Your web browser is out of date.

Update your browser for better security, speed and to get the best experience on this website.

Update your browser

Wet (air) oxidation of sludge

Posted on
Gas pipes in a sludge processing plant

Introduction to wet oxidation of sludge

Wet oxidation of sludge − or more commonly, wet air oxidation (WAO) if carried out in air rather than pure oxygen − is the thermal degradation, hydrolysis and oxidation of organic matter at high temperatures and pressures.

Unlike incineration − the most established oxidative thermal method − the wet air oxidation process does not generate secondary pollutants such as dioxin, furans, NOx (oxides of nitrogen) and SO2 (sulphur dioxide). Instead, the process can be operated either to enhance the biodegradability of the sewage sludge or to substantially mineralise the organic matter (i.e. convert it to bicarbonate and carbon dioxide).

Wet air oxidation (WAO) process showing reactor tank, gas-liquid separator, solid-liquid separator, and heat exchangers.

WAO is an established process, having been originally commercialised in the 1960s. Hundreds of WAO plants have been installed globally for the treatment of challenging industrial effluents containing bio-refractory organics and/or toxic compounds which cannot be treated by classical biological processes. An example is the ZimproTM process from Siemens. There exist a few examples of full-scale WAO plants used for sewage sludge specifically, which employ the TOP® process technology from the company 3V Green Eagle.

WAO operates in an aqueous environment and therefore does not demand drying of the sludge. Sludge destruction by WAO typically employs temperatures between 260 and 320 °C at pressures of 20−150 bar and residence times of 0.25−2 h. Under these aggressively oxidative conditions, a COD removal of 70−85% is obtained, with removal increasing with operating temperature and retention time.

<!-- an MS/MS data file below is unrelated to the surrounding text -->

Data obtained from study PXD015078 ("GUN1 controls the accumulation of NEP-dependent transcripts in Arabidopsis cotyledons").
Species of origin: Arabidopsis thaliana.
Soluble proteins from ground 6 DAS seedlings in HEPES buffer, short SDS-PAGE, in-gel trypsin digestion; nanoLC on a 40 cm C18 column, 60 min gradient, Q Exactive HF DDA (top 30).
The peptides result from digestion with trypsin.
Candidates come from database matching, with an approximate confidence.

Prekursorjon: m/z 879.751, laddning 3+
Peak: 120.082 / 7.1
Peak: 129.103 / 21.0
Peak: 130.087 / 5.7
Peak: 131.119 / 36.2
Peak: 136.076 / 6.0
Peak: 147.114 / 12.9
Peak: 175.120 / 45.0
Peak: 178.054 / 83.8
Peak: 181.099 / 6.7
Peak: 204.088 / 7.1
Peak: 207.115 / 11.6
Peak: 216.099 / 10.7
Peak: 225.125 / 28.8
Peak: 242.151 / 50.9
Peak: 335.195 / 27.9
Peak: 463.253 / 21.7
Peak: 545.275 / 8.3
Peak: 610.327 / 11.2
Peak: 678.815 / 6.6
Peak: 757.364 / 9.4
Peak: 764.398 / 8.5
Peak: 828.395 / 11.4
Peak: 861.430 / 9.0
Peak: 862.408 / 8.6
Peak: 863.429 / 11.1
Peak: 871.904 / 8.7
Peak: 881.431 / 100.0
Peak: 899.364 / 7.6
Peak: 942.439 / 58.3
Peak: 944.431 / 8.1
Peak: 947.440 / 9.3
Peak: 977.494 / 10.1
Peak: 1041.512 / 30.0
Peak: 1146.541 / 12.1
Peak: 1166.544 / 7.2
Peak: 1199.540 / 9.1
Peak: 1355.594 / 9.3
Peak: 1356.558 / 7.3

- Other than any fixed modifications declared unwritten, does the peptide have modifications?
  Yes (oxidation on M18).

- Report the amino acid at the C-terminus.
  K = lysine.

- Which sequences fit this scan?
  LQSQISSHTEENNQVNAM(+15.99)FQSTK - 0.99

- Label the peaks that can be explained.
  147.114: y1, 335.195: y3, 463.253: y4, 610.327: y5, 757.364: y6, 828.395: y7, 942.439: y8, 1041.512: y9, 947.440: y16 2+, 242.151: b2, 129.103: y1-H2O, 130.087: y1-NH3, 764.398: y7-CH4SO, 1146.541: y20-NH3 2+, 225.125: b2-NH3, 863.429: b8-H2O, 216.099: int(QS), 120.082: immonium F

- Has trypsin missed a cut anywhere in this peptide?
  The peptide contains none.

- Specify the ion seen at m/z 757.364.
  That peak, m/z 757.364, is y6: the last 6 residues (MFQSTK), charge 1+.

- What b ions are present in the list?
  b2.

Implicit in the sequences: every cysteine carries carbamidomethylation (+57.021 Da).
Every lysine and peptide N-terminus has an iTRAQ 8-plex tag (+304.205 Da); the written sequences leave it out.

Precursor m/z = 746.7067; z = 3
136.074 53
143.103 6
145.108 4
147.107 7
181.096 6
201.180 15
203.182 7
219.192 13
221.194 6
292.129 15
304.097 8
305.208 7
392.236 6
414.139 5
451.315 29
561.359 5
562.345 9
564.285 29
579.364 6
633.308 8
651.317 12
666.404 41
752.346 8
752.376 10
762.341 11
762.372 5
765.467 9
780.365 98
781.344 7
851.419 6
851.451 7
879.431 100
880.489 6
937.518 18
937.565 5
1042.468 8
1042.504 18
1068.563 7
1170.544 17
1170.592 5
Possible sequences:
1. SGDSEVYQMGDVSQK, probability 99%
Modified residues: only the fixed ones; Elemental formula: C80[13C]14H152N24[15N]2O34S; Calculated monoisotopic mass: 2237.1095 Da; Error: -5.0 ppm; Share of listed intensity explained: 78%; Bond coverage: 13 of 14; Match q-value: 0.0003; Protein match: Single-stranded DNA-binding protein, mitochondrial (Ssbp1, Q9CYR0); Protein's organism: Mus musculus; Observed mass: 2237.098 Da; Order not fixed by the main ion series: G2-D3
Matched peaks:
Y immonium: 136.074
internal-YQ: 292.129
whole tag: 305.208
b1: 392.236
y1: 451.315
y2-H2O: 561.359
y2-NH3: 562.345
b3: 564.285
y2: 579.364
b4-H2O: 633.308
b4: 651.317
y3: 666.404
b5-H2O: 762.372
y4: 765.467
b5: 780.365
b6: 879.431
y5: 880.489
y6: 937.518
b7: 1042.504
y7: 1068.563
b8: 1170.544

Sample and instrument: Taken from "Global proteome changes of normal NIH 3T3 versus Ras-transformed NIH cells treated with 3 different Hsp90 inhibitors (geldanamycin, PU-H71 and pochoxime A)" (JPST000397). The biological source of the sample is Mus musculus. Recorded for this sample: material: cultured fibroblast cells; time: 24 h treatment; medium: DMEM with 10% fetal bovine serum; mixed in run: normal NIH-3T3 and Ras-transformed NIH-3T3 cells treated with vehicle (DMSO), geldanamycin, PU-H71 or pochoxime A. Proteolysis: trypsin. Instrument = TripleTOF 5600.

The high temperatures at which WAO operates demand correspondingly high pressures to ensure that the water remains in the liquid phase (rather than the gas phase, as would arise at reduced pressures) and that the salts therefore remain dissolved. Salts precipitation has been identified as being the possible cause of corrosion in early commercialised WAO technologies. Pressurisation also increases the dissolved oxygen concentration, adding to the oxidative potential of the process but also to the corrosion propensity.

WAO application upstream of anaerobic digestion is intended to enhance the biodegradability of the organic matter in the downstream AD reactor. For this duty, lower temperatures (100–200 °C) and pressures (<20 bar) are used, sometimes with the addition of a catalyst. The WAO performance is measured in terms of the increase in either the liquid−phase organic carbon, or the subsequent removal of volatile suspended solids (VSS) by the AD process.

Most recently, there has been interest in the potentially high-value intermediate oxidation products (low molecular weight organic compounds such as acetic and propionic acid) generated by WAO. While these carboxylic acids are produced in appreciable concentrations by the WAO process, extracting and purifying them for reuse remains a challenge.

About this page

'Wet (air) oxidation of sludge' was written by Simon Judd

This page was last updated on 10 May 2022


Information on this page may have been supplied by third parties. You are reminded to contact any third parties to confirm information is accurate, up to date and complete before acting upon it. accepts no liability for information provided by third parties, actions taken on the basis of this information or information held on third-party websites.

© Text copyright Judd & Judd Ltd unless otherwise indicated on this page